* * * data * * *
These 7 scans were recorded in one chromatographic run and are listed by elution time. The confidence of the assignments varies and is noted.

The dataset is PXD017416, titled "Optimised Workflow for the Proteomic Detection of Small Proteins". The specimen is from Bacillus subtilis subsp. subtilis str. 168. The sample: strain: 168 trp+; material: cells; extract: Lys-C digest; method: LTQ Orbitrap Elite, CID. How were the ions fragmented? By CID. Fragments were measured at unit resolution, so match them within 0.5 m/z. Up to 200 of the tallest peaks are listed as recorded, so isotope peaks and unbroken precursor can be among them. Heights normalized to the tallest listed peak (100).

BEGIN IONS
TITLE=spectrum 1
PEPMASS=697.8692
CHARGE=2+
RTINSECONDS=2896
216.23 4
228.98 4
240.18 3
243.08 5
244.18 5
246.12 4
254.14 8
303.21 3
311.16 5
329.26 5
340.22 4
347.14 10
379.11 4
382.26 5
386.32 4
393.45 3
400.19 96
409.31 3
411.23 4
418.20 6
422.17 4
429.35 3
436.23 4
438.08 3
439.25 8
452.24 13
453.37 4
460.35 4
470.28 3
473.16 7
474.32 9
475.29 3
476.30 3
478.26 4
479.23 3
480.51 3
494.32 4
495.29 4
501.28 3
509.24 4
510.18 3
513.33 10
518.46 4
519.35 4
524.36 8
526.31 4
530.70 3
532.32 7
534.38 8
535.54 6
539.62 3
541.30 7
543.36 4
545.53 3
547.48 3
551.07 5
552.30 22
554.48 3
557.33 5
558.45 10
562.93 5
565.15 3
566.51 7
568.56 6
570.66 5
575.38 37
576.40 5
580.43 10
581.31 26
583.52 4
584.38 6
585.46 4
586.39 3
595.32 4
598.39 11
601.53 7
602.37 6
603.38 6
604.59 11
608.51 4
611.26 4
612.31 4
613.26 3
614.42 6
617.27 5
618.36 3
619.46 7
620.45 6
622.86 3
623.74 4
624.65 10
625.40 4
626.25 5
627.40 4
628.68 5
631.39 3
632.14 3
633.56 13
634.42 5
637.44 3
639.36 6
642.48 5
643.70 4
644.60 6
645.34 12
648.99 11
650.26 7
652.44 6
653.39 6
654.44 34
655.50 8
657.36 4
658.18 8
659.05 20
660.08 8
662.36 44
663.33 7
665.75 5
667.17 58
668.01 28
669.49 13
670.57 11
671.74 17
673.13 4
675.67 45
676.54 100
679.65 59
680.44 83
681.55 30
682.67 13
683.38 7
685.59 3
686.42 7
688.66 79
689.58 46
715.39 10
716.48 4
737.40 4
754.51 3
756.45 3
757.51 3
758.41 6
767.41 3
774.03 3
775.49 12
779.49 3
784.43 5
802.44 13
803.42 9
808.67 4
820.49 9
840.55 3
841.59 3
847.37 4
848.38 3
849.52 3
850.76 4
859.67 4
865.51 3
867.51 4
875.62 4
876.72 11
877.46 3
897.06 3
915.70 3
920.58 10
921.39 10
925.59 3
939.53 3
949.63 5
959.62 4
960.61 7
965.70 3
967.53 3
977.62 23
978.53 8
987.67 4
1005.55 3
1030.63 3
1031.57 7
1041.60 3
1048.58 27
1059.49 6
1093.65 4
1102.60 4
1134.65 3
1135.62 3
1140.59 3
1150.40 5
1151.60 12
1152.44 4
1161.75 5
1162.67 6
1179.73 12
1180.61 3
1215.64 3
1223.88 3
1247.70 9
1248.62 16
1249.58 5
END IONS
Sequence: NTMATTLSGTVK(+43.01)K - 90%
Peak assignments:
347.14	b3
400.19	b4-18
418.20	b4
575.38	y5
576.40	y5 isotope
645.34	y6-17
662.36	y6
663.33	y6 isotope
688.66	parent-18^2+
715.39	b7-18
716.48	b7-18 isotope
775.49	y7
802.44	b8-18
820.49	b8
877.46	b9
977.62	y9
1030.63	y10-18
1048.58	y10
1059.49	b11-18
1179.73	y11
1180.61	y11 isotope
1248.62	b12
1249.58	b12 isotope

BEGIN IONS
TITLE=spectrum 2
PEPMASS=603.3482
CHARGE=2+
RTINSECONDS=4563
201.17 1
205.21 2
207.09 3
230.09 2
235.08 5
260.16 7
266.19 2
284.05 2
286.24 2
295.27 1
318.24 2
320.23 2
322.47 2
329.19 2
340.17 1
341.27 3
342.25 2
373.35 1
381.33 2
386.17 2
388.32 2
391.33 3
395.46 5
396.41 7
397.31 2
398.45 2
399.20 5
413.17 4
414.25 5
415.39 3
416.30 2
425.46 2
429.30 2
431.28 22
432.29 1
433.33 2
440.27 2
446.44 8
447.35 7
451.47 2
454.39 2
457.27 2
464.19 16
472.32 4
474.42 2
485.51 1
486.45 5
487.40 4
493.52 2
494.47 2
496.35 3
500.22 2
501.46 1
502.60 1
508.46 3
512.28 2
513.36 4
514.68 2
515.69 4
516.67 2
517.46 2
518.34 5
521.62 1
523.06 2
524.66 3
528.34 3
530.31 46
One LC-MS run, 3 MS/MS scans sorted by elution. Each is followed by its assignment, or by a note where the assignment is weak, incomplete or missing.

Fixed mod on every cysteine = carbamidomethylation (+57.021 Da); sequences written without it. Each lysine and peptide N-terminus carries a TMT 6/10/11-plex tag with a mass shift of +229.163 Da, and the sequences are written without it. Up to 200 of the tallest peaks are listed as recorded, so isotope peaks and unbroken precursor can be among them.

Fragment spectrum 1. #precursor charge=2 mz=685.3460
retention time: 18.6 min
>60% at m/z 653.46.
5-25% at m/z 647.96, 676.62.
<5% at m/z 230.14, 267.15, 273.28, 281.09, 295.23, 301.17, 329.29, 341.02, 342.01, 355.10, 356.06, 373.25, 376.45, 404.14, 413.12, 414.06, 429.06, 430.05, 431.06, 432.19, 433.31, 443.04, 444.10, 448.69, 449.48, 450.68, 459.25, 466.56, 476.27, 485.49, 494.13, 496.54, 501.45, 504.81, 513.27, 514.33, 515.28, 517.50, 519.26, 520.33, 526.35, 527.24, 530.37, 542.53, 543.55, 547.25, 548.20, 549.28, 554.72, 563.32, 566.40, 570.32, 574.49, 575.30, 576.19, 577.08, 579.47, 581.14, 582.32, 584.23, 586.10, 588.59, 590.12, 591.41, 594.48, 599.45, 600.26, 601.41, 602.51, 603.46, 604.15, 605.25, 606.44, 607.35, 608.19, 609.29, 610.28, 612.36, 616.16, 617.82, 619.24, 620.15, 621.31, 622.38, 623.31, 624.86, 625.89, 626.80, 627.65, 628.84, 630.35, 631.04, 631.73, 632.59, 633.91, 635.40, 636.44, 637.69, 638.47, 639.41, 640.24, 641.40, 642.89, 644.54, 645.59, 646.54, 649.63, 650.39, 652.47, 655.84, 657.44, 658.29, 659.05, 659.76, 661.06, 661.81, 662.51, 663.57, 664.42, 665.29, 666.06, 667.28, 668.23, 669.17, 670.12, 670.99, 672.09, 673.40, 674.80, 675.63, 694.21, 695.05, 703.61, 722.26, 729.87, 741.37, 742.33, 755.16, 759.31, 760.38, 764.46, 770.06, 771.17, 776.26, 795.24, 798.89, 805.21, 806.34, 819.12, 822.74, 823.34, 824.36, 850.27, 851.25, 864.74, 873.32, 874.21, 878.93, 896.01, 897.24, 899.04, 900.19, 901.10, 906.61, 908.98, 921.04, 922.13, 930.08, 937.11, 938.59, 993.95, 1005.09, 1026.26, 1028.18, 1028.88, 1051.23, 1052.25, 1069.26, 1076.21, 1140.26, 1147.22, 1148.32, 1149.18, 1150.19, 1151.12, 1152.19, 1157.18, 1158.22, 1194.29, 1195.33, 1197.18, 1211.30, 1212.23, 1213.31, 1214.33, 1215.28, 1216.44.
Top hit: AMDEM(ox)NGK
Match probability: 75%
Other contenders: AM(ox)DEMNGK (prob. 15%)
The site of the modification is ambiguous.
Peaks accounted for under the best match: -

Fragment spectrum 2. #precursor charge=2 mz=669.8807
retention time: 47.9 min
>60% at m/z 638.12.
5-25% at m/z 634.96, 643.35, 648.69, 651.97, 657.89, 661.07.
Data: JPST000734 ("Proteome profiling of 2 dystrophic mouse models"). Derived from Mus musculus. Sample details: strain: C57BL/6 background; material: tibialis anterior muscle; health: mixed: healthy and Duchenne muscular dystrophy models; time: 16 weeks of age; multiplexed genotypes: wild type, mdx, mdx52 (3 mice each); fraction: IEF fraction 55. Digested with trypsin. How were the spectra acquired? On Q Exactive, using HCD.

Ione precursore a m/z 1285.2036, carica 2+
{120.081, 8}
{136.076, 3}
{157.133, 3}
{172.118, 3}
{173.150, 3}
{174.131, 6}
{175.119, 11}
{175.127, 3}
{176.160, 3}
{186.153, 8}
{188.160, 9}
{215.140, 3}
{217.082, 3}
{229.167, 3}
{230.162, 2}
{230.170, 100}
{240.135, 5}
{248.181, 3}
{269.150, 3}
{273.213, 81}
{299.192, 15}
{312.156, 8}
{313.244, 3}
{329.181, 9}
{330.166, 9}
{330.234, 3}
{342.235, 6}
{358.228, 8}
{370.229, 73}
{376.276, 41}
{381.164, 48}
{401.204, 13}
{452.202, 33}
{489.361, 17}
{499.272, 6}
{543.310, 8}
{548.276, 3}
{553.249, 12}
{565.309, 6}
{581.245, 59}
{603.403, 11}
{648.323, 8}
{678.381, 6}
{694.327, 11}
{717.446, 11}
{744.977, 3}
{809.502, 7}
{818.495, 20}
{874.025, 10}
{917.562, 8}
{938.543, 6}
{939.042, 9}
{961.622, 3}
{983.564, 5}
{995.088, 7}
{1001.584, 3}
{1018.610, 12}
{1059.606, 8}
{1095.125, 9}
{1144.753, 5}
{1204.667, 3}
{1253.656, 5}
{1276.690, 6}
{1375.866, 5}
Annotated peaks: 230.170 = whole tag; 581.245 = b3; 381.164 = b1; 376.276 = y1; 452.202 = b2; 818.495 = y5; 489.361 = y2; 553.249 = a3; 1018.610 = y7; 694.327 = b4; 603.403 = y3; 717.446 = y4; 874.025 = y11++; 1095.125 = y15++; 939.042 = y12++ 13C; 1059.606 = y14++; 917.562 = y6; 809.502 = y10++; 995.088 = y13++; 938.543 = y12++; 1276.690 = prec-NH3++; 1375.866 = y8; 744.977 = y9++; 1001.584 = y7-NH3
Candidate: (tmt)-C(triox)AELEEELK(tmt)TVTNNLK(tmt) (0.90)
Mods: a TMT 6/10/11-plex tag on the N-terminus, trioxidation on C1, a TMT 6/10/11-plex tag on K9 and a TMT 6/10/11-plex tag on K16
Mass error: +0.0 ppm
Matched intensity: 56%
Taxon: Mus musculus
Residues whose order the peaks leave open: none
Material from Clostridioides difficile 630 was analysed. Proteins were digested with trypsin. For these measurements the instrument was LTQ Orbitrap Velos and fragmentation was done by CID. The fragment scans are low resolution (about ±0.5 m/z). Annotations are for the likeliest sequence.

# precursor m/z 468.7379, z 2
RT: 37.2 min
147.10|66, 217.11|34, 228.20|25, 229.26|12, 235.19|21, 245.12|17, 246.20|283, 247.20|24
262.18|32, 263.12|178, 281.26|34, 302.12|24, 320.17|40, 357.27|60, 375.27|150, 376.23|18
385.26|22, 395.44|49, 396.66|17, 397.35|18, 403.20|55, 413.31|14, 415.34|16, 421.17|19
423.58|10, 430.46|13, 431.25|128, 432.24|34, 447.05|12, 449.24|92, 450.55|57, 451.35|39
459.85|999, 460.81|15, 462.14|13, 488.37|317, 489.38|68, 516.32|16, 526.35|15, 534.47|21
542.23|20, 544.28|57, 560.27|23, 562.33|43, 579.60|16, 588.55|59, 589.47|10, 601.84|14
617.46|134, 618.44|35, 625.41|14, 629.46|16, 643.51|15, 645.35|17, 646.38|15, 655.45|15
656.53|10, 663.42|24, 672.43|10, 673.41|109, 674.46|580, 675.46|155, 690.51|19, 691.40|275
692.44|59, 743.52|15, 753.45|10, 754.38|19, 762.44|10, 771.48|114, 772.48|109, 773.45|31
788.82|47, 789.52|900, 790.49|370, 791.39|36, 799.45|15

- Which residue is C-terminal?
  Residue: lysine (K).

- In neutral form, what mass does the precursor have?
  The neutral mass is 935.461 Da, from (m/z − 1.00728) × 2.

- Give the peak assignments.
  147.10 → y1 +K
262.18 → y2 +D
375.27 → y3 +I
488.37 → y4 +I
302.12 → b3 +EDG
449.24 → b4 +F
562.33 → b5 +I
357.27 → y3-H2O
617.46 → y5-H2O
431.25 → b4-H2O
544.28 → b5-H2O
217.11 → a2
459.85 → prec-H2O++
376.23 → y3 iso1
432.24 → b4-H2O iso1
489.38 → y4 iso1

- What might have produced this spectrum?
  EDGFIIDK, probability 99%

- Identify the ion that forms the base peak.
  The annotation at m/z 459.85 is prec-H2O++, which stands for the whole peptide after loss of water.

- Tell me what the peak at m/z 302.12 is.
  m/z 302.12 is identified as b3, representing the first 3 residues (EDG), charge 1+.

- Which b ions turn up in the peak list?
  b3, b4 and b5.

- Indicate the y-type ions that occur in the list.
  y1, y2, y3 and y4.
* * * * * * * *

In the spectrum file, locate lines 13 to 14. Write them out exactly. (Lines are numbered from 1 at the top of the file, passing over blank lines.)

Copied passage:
246.12 4
254.14 8